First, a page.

“There has been much hype around Uber and the gig economy. But in our assessment, in any conference on the future of work, Uber and the gig economy deserve at most a workshop, not a plenary.”
Lawrence Mishel, Economic Policy Institute
“This shows that although millennials and Gen Z are trying to make the best of their situation, the vast majority aren’t cobbling together side hustles by choice—they would swap freedom and flexibility for stability and job security in a heartbeat.”
Anne Gaviola, Vice
“The unpredictability of ride-hail driving fuels economic insecurity, which is bad for health. Lyft and Uber maintain a constantly shifting dynamic for drivers as the companies decrease driver earnings per ride, add new drivers to their platforms, and eliminate the promise of flexibility in when and where to drive. As a result, drivers live in a state of chronic stress, driving for low pay with unpredictable earnings and a lack of control while driving”
Human Impact Partners & Rideshare Drivers United
“The negative environmental and social impacts of traffic congestion include increased air pollution, lost time commuting for residents and increased traffic collisions. While Transportation Network Providers (TNPs), or ride-hailing services, are not the sole reason for increasing congestion and gridlock in Chicago, our analysis shows that they are a significant contributing factor warranting action.”
Lori E. Lightfoot, Mayor Of Chicago
“Given the convenience and low cost, Uber has been characterized as a potential countermeasure for reducing the estimated 121 million episodes of drunk driving and the 10,000 resulting traffic fatalities that occur annually in the United States.
We found that the deployment of Uber services in a given metropolitan county had no association with the number of subsequent traffic fatalities, whether measured in aggregate or specific to drunk-driving fatalities or fatalities during weekends and holidays.”
Noli Brazil & David S. Kirk, American Journal of Epidemiology
How much does Uber really cost?
Uber adds to pollution and congestion in US cities and in Europe too
“Uber is adding more polluting car trips to already-clogged European cities such as London and Paris, new analysis suggests – contributing to air pollution and climate change and exploding the company’s sustainability claims.
The analysis estimates that in London and Paris alone, the emissions of Uber taxi services could be as high as half a megatonne of CO2. This is equivalent to adding the CO2 emissions of an extra 250,000 privately owned cars to the road.”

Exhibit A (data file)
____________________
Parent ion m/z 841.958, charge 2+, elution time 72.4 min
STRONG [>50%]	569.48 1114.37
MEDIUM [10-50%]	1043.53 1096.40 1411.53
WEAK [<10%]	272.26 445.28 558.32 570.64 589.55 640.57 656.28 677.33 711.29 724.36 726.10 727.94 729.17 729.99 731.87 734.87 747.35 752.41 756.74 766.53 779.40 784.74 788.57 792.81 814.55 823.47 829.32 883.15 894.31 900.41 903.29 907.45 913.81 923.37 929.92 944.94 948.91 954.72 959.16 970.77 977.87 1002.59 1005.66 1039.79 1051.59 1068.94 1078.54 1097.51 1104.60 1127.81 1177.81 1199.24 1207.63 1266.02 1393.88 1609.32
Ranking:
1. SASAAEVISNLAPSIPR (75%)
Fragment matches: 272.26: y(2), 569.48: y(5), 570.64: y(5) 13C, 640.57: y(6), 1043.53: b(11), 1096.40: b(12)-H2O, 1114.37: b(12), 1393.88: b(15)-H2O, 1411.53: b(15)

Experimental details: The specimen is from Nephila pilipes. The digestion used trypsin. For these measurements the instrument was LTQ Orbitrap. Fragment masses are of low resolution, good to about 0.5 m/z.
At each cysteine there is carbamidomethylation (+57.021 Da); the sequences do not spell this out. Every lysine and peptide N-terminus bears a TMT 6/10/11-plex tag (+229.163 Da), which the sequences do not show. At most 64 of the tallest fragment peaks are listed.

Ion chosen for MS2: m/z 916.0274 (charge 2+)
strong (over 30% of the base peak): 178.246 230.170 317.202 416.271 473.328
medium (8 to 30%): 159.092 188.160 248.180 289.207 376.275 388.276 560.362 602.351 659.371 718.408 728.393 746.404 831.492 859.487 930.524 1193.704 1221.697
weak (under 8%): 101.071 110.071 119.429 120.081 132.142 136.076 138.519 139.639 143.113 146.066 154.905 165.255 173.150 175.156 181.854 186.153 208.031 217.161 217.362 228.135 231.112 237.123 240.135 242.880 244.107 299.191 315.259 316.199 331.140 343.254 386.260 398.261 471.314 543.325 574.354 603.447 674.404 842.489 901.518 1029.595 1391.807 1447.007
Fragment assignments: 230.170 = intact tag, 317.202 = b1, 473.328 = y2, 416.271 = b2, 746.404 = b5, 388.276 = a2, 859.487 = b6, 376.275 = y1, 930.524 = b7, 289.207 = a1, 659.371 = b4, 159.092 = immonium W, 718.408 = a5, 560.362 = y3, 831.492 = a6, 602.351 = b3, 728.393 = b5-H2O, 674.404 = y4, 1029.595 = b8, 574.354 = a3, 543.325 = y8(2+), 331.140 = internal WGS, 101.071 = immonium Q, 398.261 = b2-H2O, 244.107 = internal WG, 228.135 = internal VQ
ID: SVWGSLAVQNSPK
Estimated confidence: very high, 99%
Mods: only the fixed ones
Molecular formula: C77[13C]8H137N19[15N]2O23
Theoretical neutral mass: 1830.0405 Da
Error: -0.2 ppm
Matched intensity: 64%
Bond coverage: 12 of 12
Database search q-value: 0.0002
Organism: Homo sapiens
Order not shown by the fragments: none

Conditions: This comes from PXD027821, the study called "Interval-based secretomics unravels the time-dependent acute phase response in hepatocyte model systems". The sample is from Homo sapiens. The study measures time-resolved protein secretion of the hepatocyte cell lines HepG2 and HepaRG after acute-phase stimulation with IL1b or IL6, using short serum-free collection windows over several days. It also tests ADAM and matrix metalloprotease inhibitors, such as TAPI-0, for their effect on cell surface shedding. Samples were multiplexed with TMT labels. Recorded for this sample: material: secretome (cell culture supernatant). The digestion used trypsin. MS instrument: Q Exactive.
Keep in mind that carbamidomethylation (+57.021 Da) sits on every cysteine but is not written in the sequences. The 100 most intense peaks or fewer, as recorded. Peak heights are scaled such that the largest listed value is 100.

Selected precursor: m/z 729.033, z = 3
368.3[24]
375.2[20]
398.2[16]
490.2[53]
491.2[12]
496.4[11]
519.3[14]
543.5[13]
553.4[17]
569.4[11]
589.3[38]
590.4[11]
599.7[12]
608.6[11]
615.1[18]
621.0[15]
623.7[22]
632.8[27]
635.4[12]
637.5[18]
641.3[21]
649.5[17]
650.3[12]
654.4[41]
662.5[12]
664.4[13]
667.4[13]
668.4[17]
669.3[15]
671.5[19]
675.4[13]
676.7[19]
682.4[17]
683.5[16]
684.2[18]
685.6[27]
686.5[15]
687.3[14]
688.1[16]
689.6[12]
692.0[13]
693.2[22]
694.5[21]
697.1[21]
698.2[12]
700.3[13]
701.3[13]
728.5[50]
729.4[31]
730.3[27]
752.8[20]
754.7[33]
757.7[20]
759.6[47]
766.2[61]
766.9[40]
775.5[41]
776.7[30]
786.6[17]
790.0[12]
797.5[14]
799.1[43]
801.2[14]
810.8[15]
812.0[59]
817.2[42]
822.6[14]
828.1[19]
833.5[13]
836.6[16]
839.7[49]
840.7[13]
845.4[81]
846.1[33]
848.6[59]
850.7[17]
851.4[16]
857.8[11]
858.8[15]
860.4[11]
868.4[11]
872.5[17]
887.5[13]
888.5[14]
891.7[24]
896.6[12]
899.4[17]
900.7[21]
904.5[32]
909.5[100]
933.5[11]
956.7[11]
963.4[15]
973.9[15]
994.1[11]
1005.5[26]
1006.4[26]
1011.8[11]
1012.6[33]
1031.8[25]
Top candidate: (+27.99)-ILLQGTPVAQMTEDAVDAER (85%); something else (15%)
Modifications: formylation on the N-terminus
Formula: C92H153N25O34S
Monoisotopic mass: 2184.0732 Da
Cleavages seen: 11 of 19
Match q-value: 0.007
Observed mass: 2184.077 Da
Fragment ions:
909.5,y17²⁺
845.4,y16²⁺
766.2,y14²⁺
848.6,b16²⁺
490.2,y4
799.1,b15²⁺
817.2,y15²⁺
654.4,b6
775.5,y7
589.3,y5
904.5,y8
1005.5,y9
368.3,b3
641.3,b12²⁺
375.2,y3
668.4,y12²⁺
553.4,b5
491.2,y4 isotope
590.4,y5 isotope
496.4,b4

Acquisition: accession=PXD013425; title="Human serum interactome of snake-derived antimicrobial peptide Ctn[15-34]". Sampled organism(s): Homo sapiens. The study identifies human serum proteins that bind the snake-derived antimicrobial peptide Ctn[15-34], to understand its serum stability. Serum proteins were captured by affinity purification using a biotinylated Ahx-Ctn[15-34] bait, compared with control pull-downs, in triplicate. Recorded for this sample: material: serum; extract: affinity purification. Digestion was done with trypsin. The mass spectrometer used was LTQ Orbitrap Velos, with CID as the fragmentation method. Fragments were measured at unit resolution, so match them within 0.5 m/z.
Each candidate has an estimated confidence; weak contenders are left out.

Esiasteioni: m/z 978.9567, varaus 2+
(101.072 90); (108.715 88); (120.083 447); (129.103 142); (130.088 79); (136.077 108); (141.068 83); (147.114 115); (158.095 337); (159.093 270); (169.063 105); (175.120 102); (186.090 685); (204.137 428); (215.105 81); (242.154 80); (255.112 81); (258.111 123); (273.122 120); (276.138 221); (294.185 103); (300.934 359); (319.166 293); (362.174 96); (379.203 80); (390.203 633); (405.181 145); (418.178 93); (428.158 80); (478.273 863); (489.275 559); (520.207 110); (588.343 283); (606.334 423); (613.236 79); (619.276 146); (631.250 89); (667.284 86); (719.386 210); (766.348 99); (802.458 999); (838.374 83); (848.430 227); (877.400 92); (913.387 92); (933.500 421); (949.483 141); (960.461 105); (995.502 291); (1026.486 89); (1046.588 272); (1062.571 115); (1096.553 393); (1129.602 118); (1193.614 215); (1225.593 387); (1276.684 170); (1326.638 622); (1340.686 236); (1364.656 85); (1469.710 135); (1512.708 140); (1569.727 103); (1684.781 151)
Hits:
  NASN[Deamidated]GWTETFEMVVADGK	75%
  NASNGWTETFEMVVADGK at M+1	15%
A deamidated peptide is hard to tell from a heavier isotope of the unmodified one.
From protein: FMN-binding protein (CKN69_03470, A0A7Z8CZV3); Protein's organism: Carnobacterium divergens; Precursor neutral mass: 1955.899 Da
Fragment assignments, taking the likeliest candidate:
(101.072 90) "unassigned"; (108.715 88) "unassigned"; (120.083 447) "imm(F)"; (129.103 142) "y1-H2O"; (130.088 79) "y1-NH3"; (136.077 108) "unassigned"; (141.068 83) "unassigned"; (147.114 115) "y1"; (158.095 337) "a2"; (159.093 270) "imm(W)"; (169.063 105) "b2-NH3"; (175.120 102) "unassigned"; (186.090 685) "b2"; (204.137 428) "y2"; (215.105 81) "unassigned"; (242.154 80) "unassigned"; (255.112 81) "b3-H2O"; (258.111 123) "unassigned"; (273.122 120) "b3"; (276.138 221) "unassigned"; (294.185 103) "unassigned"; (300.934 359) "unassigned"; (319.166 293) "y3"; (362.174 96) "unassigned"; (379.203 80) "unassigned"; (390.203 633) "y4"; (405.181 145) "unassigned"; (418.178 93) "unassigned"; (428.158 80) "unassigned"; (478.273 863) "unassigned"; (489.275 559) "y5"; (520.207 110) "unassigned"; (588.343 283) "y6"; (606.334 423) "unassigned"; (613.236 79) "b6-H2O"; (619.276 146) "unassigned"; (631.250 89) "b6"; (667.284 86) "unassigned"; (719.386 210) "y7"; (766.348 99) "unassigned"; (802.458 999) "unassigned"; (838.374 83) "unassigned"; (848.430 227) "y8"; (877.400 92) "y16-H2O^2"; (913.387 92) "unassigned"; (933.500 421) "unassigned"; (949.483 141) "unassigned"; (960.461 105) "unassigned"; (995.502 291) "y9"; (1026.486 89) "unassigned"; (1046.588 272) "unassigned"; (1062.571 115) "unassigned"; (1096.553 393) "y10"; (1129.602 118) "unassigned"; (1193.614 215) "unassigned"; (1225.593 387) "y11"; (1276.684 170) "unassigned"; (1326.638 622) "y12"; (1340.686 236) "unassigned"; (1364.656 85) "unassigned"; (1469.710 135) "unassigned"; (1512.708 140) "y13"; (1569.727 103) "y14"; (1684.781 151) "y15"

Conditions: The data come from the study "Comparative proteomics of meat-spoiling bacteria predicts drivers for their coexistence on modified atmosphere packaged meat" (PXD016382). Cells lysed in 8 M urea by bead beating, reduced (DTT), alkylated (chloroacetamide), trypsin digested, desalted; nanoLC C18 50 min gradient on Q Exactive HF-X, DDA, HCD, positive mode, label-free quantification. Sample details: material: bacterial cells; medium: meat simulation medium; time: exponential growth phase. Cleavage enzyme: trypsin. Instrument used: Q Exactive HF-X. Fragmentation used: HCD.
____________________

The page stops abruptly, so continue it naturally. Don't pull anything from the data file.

Sandra Riano, Transport & Environment
“There is no real innovation in the company’s business model, he argues. Its market share is the product of predatory pricing and gigantic subsidies, not of higher productivity.”
Hubert Horan, Stigler Center at the University of Chicago Booth School of Business
” But the gig economy — and the absence of worker protections that come with it — is nothing short of a modern-day sharecropping business. And the model costs California $7 billion annually in lost tax revenue. It puts businesses that abide by the law at a competitive disadvantage.”
Lorena Gonzalez, California Assembly
“With the proliferation of rideshare services and other on-demand delivery platforms, more workers are driving for a living. Transportation incidents are consistently the most frequent cause of fatal occupational injuries, accounting for 2,077 deaths on the job in 2017 – or 40 percent of all occupational fatalities for the whole year. Given this high risk, it’s particularly egregious for Uber, Lyft, and other “gig economy” companies to misclassify workers as independent contractors and deny them the basic protections of workers’ compensation as well as OSHA coverage.”
Yasin Khan, UC Berkeley’s Labor Occupational Health Program
“[The case] illustrates Uber’s use of secrecy in responding to lawsuits that accuse it and its drivers of injuring people — and the hurdles that accident victims can face in trying to hold the nation’s largest ride-hailing firm accountable. In many of those cases, court records also show, Uber obtained broad protective orders that have hidden evidence concerning accidents and prevented the public and regulators from learning of safety hazards.”
Seth Rosenfeld, San Francisco Public Press
“The number of ride-hailing accidents is rising as the services boom. But the industry has hidden safety records — with help from its chief regulator.”
Seth Rosenfeld, San Francisco Public Press